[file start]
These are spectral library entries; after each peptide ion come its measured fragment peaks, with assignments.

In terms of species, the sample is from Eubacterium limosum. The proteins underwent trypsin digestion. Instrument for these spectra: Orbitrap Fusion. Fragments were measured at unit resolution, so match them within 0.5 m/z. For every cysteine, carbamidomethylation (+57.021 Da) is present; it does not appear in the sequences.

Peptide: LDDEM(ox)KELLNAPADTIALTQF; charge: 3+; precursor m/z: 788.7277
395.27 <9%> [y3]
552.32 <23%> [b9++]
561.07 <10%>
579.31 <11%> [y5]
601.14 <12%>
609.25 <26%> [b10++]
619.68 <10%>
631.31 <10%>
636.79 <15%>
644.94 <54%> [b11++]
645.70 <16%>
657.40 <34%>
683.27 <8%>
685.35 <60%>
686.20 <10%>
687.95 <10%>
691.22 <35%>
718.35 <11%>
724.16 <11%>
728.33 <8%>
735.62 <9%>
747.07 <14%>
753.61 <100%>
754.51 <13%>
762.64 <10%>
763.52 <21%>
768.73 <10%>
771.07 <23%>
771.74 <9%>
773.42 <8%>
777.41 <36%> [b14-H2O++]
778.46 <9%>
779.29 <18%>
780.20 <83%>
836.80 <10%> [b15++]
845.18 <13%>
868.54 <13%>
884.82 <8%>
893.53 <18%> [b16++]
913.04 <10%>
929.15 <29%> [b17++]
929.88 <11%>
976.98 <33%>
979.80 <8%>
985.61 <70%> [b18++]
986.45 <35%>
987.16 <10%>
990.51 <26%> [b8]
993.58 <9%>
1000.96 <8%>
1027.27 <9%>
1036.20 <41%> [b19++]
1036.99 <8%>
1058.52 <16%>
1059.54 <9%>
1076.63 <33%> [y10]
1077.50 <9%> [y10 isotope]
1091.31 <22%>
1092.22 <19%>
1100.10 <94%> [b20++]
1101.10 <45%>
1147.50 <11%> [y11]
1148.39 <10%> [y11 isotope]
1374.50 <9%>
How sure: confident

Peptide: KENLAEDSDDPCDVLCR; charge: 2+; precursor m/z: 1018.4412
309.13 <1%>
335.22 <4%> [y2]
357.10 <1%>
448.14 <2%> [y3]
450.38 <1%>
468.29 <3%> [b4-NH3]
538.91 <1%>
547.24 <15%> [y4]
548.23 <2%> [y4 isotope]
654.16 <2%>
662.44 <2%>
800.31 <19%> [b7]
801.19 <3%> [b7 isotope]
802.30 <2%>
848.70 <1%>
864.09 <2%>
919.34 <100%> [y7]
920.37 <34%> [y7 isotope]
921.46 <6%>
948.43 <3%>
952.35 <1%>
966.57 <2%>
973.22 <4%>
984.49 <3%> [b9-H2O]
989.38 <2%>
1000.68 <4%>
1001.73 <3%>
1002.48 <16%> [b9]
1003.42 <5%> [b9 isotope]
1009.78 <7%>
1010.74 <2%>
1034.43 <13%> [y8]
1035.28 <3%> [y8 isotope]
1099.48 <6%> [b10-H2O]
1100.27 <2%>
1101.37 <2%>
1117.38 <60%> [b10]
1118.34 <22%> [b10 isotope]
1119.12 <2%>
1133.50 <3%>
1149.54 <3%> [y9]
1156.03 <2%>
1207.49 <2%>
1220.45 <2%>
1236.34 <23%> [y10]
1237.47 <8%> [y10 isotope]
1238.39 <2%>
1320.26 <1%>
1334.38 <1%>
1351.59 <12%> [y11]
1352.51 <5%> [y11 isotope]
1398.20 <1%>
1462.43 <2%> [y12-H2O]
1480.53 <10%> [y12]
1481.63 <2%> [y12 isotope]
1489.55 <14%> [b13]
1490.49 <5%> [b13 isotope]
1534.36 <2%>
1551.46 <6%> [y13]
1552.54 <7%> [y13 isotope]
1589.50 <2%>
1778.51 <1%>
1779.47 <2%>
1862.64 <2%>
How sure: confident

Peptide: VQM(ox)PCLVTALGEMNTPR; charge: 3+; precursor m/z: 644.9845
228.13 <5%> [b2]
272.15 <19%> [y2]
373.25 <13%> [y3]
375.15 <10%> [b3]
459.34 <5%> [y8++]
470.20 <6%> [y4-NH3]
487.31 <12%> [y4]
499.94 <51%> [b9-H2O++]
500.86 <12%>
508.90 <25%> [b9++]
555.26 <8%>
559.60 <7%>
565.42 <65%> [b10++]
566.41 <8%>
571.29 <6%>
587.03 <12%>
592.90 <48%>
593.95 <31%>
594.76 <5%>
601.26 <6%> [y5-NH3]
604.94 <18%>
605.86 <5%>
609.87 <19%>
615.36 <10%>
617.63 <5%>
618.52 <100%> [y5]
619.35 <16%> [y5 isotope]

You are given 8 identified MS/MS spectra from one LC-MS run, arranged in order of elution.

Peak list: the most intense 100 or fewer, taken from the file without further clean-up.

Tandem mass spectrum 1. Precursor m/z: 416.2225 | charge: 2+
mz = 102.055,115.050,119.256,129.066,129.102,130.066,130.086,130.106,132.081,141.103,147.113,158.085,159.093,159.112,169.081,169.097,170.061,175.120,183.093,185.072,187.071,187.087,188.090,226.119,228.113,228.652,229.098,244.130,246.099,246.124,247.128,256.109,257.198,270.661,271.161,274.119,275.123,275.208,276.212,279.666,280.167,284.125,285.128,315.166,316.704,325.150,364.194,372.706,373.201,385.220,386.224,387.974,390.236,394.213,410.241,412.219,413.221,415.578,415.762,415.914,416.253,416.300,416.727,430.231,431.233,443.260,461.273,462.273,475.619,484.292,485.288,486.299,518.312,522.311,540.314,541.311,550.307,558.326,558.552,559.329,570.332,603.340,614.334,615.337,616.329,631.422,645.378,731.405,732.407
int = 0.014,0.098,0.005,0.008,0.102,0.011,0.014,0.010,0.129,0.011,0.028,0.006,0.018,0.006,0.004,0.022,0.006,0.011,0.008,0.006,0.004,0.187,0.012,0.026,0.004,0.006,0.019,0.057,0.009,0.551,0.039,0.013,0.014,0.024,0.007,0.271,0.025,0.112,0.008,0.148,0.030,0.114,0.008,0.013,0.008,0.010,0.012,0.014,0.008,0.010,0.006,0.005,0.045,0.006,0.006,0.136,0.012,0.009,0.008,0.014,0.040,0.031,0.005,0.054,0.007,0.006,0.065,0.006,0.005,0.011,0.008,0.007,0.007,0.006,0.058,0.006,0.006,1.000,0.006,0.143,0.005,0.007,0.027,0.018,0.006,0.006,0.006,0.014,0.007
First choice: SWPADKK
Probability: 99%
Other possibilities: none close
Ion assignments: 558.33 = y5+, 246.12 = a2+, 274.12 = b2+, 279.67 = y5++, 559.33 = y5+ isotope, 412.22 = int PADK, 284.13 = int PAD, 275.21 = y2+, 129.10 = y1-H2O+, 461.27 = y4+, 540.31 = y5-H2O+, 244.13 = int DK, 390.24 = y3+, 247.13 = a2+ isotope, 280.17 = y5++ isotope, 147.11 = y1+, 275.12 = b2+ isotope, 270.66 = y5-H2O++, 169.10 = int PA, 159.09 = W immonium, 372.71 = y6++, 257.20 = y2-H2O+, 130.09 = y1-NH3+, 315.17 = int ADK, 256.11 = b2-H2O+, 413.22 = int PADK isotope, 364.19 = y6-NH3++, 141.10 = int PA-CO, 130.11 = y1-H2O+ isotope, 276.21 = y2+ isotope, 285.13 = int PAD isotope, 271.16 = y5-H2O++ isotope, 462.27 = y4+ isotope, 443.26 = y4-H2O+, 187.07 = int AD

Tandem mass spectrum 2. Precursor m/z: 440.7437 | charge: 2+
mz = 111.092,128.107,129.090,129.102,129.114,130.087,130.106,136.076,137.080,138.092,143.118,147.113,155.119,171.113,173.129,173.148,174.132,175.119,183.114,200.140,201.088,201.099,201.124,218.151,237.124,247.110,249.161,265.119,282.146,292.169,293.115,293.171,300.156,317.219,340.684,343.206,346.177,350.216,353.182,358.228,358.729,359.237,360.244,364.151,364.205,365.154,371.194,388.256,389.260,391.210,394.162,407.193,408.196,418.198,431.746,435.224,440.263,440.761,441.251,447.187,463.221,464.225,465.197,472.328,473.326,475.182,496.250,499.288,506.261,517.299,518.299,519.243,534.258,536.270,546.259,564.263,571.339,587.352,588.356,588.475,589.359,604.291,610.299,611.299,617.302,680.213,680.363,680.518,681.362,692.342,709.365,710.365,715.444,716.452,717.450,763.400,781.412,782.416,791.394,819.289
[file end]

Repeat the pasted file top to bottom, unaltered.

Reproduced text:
These are spectral library entries; after each peptide ion come its measured fragment peaks, with assignments.

In terms of species, the sample is from Eubacterium limosum. The proteins underwent trypsin digestion. Instrument for these spectra: Orbitrap Fusion. Fragments were measured at unit resolution, so match them within 0.5 m/z. For every cysteine, carbamidomethylation (+57.021 Da) is present; it does not appear in the sequences.

Peptide: LDDEM(ox)KELLNAPADTIALTQF; charge: 3+; precursor m/z: 788.7277
395.27 <9%> [y3]
552.32 <23%> [b9++]
561.07 <10%>
579.31 <11%> [y5]
601.14 <12%>
609.25 <26%> [b10++]
619.68 <10%>
631.31 <10%>
636.79 <15%>
644.94 <54%> [b11++]
645.70 <16%>
657.40 <34%>
683.27 <8%>
685.35 <60%>
686.20 <10%>
687.95 <10%>
691.22 <35%>
718.35 <11%>
724.16 <11%>
728.33 <8%>
735.62 <9%>
747.07 <14%>
753.61 <100%>
754.51 <13%>
762.64 <10%>
763.52 <21%>
768.73 <10%>
771.07 <23%>
771.74 <9%>
773.42 <8%>
777.41 <36%> [b14-H2O++]
778.46 <9%>
779.29 <18%>
780.20 <83%>
836.80 <10%> [b15++]
845.18 <13%>
868.54 <13%>
884.82 <8%>
893.53 <18%> [b16++]
913.04 <10%>
929.15 <29%> [b17++]
929.88 <11%>
976.98 <33%>
979.80 <8%>
985.61 <70%> [b18++]
986.45 <35%>
987.16 <10%>
990.51 <26%> [b8]
993.58 <9%>
1000.96 <8%>
1027.27 <9%>
1036.20 <41%> [b19++]
1036.99 <8%>
1058.52 <16%>
1059.54 <9%>
1076.63 <33%> [y10]
1077.50 <9%> [y10 isotope]
1091.31 <22%>
1092.22 <19%>
1100.10 <94%> [b20++]
1101.10 <45%>
1147.50 <11%> [y11]
1148.39 <10%> [y11 isotope]
1374.50 <9%>
How sure: confident

Peptide: KENLAEDSDDPCDVLCR; charge: 2+; precursor m/z: 1018.4412
309.13 <1%>
335.22 <4%> [y2]
357.10 <1%>
448.14 <2%> [y3]
450.38 <1%>
468.29 <3%> [b4-NH3]
538.91 <1%>
547.24 <15%> [y4]
548.23 <2%> [y4 isotope]
654.16 <2%>
662.44 <2%>
800.31 <19%> [b7]
801.19 <3%> [b7 isotope]
802.30 <2%>
848.70 <1%>
864.09 <2%>
919.34 <100%> [y7]
920.37 <34%> [y7 isotope]
921.46 <6%>
948.43 <3%>
952.35 <1%>
966.57 <2%>
973.22 <4%>
984.49 <3%> [b9-H2O]
989.38 <2%>
1000.68 <4%>
1001.73 <3%>
1002.48 <16%> [b9]
1003.42 <5%> [b9 isotope]
1009.78 <7%>
1010.74 <2%>
1034.43 <13%> [y8]
1035.28 <3%> [y8 isotope]
1099.48 <6%> [b10-H2O]
1100.27 <2%>
1101.37 <2%>
1117.38 <60%> [b10]
1118.34 <22%> [b10 isotope]
1119.12 <2%>
1133.50 <3%>
1149.54 <3%> [y9]
1156.03 <2%>
1207.49 <2%>
1220.45 <2%>
1236.34 <23%> [y10]
1237.47 <8%> [y10 isotope]
1238.39 <2%>
1320.26 <1%>
1334.38 <1%>
1351.59 <12%> [y11]
1352.51 <5%> [y11 isotope]
1398.20 <1%>
1462.43 <2%> [y12-H2O]
1480.53 <10%> [y12]
1481.63 <2%> [y12 isotope]
1489.55 <14%> [b13]
1490.49 <5%> [b13 isotope]
1534.36 <2%>
1551.46 <6%> [y13]
1552.54 <7%> [y13 isotope]
1589.50 <2%>
1778.51 <1%>
1779.47 <2%>
1862.64 <2%>
How sure: confident

Peptide: VQM(ox)PCLVTALGEMNTPR; charge: 3+; precursor m/z: 644.9845
228.13 <5%> [b2]
272.15 <19%> [y2]
373.25 <13%> [y3]
375.15 <10%> [b3]
459.34 <5%> [y8++]
470.20 <6%> [y4-NH3]
487.31 <12%> [y4]
499.94 <51%> [b9-H2O++]
500.86 <12%>
508.90 <25%> [b9++]
555.26 <8%>
559.60 <7%>
565.42 <65%> [b10++]
566.41 <8%>
571.29 <6%>
587.03 <12%>
592.90 <48%>
593.95 <31%>
594.76 <5%>
601.26 <6%> [y5-NH3]
604.94 <18%>
605.86 <5%>
609.87 <19%>
615.36 <10%>
617.63 <5%>
618.52 <100%> [y5]
619.35 <16%> [y5 isotope]

You are given 8 identified MS/MS spectra from one LC-MS run, arranged in order of elution.

Peak list: the most intense 100 or fewer, taken from the file without further clean-up.

Tandem mass spectrum 1. Precursor m/z: 416.2225 | charge: 2+
mz = 102.055,115.050,119.256,129.066,129.102,130.066,130.086,130.106,132.081,141.103,147.113,158.085,159.093,159.112,169.081,169.097,170.061,175.120,183.093,185.072,187.071,187.087,188.090,226.119,228.113,228.652,229.098,244.130,246.099,246.124,247.128,256.109,257.198,270.661,271.161,274.119,275.123,275.208,276.212,279.666,280.167,284.125,285.128,315.166,316.704,325.150,364.194,372.706,373.201,385.220,386.224,387.974,390.236,394.213,410.241,412.219,413.221,415.578,415.762,415.914,416.253,416.300,416.727,430.231,431.233,443.260,461.273,462.273,475.619,484.292,485.288,486.299,518.312,522.311,540.314,541.311,550.307,558.326,558.552,559.329,570.332,603.340,614.334,615.337,616.329,631.422,645.378,731.405,732.407
int = 0.014,0.098,0.005,0.008,0.102,0.011,0.014,0.010,0.129,0.011,0.028,0.006,0.018,0.006,0.004,0.022,0.006,0.011,0.008,0.006,0.004,0.187,0.012,0.026,0.004,0.006,0.019,0.057,0.009,0.551,0.039,0.013,0.014,0.024,0.007,0.271,0.025,0.112,0.008,0.148,0.030,0.114,0.008,0.013,0.008,0.010,0.012,0.014,0.008,0.010,0.006,0.005,0.045,0.006,0.006,0.136,0.012,0.009,0.008,0.014,0.040,0.031,0.005,0.054,0.007,0.006,0.065,0.006,0.005,0.011,0.008,0.007,0.007,0.006,0.058,0.006,0.006,1.000,0.006,0.143,0.005,0.007,0.027,0.018,0.006,0.006,0.006,0.014,0.007
First choice: SWPADKK
Probability: 99%
Other possibilities: none close
Ion assignments: 558.33 = y5+, 246.12 = a2+, 274.12 = b2+, 279.67 = y5++, 559.33 = y5+ isotope, 412.22 = int PADK, 284.13 = int PAD, 275.21 = y2+, 129.10 = y1-H2O+, 461.27 = y4+, 540.31 = y5-H2O+, 244.13 = int DK, 390.24 = y3+, 247.13 = a2+ isotope, 280.17 = y5++ isotope, 147.11 = y1+, 275.12 = b2+ isotope, 270.66 = y5-H2O++, 169.10 = int PA, 159.09 = W immonium, 372.71 = y6++, 257.20 = y2-H2O+, 130.09 = y1-NH3+, 315.17 = int ADK, 256.11 = b2-H2O+, 413.22 = int PADK isotope, 364.19 = y6-NH3++, 141.10 = int PA-CO, 130.11 = y1-H2O+ isotope, 276.21 = y2+ isotope, 285.13 = int PAD isotope, 271.16 = y5-H2O++ isotope, 462.27 = y4+ isotope, 443.26 = y4-H2O+, 187.07 = int AD

Tandem mass spectrum 2. Precursor m/z: 440.7437 | charge: 2+
mz = 111.092,128.107,129.090,129.102,129.114,130.087,130.106,136.076,137.080,138.092,143.118,147.113,155.119,171.113,173.129,173.148,174.132,175.119,183.114,200.140,201.088,201.099,201.124,218.151,237.124,247.110,249.161,265.119,282.146,292.169,293.115,293.171,300.156,317.219,340.684,343.206,346.177,350.216,353.182,358.228,358.729,359.237,360.244,364.151,364.205,365.154,371.194,388.256,389.260,391.210,394.162,407.193,408.196,418.198,431.746,435.224,440.263,440.761,441.251,447.187,463.221,464.225,465.197,472.328,473.326,475.182,496.250,499.288,506.261,517.299,518.299,519.243,534.258,536.270,546.259,564.263,571.339,587.352,588.356,588.475,589.359,604.291,610.299,611.299,617.302,680.213,680.363,680.518,681.362,692.342,709.365,710.365,715.444,716.452,717.450,763.400,781.412,782.416,791.394,819.289